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Thursday, March 24, 2011

Christchurch CBD businesses to be boarded up

Christchurch CBD businesses to be boarded up

Last updated 19:36 23/03/2011

Civil Defence plans to create "safe corridors" to buildings within Christchurch's quake-ravaged central business district.

The corridors were still in the planning stage and the specific routes would be revealed later this week, controller Steve Brazier told a media briefing today.

"It will ease congestion which is pretty terrible," he said.

Controlled access to some of the red zone via the corridors would start from Monday, he said.

Civil Defence teams are also to board up city centre properties in a bid to reassure Christchurch business owners who have still not been able to access their premises more than a month after the quake.

Some businesses were badly damaged in the quake, their windows and doors smashed, exposing stock.

At today's briefing, Civil Defence national controller Steve Brazier said, ''We're going to have a group go around the CBD and insure where doors have not been closed... and most of them have... we're going to put plywood or heavy plastic there to seal them up as best we can.''

Brazier said most doors were shut, but some were damaged and needed to be sealed.

The process could begin over the next ''couple of days'', he said.

Authorities have also clamped down on Christchurch demolition companies salvaging valuables from buildings set to be knocked down.

After the September quake, demolition firms helped themselves to valuables in buildings marked for destruction, Christchurch business owner Chris Meyer said.

Mr Meyer owned a coffee house inside the Manchester Courts building, a heritage building demolished after September's magnitude 7.1 quake.

Companies stripping valuables from red-stickered premises was a widespread problem, he said.

Brazier also urged all business owners within the four avenues to register immediately on

The media also heard 23 demolition companies have also been accredited to give Civil Defence more ''control'' over the process.

Business owners were allowed into Sydenham today and others would be allowed access to parts of Cambridge Terrace today (Thursday), Zone, and Zone 4 north near Hagley Park on Friday.

Only five per cent of residents in the city were still without water, and the boil water notice remained in place.

At the briefing, Police superintendent Alan McGregor said some residents had raised concerns about people speeding in some damaged areas.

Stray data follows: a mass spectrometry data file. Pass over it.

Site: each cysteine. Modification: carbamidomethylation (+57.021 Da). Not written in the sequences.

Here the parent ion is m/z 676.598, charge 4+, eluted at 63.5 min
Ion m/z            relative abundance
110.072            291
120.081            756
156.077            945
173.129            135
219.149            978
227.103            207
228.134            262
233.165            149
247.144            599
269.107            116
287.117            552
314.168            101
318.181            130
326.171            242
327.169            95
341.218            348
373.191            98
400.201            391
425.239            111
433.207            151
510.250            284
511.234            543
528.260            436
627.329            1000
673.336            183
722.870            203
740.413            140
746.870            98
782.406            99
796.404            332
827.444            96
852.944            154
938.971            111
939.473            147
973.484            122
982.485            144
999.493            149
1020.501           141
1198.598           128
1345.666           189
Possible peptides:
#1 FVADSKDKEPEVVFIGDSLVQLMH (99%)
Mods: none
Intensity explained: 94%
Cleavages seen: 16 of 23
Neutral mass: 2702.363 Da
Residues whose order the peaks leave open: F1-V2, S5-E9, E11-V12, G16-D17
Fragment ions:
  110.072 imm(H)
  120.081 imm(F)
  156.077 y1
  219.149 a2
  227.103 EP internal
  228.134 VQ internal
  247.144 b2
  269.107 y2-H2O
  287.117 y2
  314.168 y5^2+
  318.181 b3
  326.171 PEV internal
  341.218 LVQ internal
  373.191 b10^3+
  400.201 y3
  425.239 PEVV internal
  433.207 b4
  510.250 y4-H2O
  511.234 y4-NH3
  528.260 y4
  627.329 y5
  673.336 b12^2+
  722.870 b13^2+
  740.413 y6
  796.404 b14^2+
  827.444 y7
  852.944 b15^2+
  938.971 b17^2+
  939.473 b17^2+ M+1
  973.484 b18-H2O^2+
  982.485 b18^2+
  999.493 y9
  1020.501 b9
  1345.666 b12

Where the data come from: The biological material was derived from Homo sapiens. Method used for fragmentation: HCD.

He urged motorists to keep to the limits as they could lose control of their cars, on roads badly hit by the quake.
He also told people not to breach the city centre cordons.

McGregor also said police have not seen an increase in crime. ''The reported crime is below our average,'' he said.

Brazier also said about 360,000 tonnes of silt have now been removed from the city. ''The amount of liquefaction this time is probably around 10 to 15 times more [than the September 4 quake],'' he said.
More silt would have to be removed.

''You can still see on the streets and it'll be washed down as it rains. So there's a bit more to do but we have most of it.''


Mr Meyer was not allowed in to get his property himself and had to pay the company $700 to get some of it back, including a couple of leather couches, two tables, some chairs and an Eftpos system.

He was angry at the lack of communication and lack of access and said he knew of plenty of business owners going through the same thing.

"A couple of days before the demolition began, I was driving past and saw a truck outside my cafe loading all my furniture.

"I was all for the building coming down after I saw the damage, but all I ever asked for was half an hour to go in and get my stuff.

"I saw with my own eyes people going into the building with hard hats and high visibility vests who were not council or Earthquake Commission staff."

Mr Meyer said if they could let those people in, they could have let him in also.

A Civil Defence spokesman said contracts often allowed salvage rights to the demolition companies, but Civil Defence had put in a clause to stop that happening since the February 22 quake.

"Any demolition we are organising will have that clause - but if a demolition occurred before the February earthquake, then it would depend on the individual contract."

The Christchurch City Council website states: "Demolition contractors undertaking commercial or red zone demolitions are not allowed to salvage materials. Where possible, goods of value, such as business equipment, will be returned to the owner or tenant." 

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